Important disclaimer: I am a librarian with a background in the humanities, not a programmer, data person, or statistician. Please speak slowly and clearly without a lot of jargon so I can understand your reply.
Some colleagues and I are writing a chapter for a book on community college library assessment. We looked at the relationship between in-class library instruction and student retention and used R for our statistical analysis. I am trying to clean up the R code and make it sort of plug-and-play so we can share it and our data for other librarians to do similar analysis on data from their institutions and/or refine our methodology.
I see some information about licensing “software,” “packages,” “analysis code,” and “repos,” but I’m not sure exactly what all these designations mean or what category the code we’ve created falls under. Basically, we used RStudio and some existing packages (fmsb, readxl, and svDialogs) to make a little file of code (file suffix is .R) that can be used to duplicate our analysis by other non-experts like us.
I think this is probably either “analysis code” or a “repo,” but again, not sure exactly what those mean. Then, are these things considered “software” and therefore not eligible for Creative Commons Licensing? I think we are going to license the rest of our info (directions and datasets) under CC-BY-SA, which seems like it could potentially be compatible with software licensing.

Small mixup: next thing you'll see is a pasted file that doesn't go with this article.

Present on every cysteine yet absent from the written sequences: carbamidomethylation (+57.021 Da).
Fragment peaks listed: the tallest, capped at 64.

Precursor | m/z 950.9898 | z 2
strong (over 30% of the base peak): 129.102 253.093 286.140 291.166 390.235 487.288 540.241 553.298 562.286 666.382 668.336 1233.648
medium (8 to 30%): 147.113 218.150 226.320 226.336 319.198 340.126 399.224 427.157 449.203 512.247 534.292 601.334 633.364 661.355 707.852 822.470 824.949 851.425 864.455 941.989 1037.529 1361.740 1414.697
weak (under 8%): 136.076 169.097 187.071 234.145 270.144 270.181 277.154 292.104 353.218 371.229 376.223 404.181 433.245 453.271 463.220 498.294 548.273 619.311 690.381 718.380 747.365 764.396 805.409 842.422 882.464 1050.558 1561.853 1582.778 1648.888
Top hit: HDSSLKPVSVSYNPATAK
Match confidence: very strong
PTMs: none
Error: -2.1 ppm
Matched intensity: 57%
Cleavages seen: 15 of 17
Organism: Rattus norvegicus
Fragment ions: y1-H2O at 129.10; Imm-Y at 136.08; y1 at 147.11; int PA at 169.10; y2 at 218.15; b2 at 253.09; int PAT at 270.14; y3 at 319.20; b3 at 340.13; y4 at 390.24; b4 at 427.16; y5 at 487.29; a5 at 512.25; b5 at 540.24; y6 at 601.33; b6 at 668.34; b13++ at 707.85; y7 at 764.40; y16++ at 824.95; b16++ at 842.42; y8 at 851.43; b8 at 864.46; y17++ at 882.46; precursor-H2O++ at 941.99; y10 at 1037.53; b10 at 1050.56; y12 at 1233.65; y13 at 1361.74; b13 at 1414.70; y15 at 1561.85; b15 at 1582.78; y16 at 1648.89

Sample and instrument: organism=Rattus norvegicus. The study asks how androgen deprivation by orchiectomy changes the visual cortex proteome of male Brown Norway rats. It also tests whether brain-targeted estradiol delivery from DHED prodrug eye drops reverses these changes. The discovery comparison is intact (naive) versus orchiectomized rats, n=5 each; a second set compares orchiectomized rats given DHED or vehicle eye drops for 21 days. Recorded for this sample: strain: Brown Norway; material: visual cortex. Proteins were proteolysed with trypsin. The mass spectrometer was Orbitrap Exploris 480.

Do I need to find out what license R, RStudio, and all the packages we used are under and emulate that? My directions require the user to download and install R and RStudio, and then the code causes the user to find, download, install, and load the packages, so does that mean that I am “distributing” them?
In summary, at this point it seems like I need to choose between CC-BY-SA and GPLv3. Also, I am seeing some people say that the license should be written into the code. Would this also apply in my case, or should I just state the license in the README file?
Does anyone have suggestions or input on this? Thanks for any advice you can share!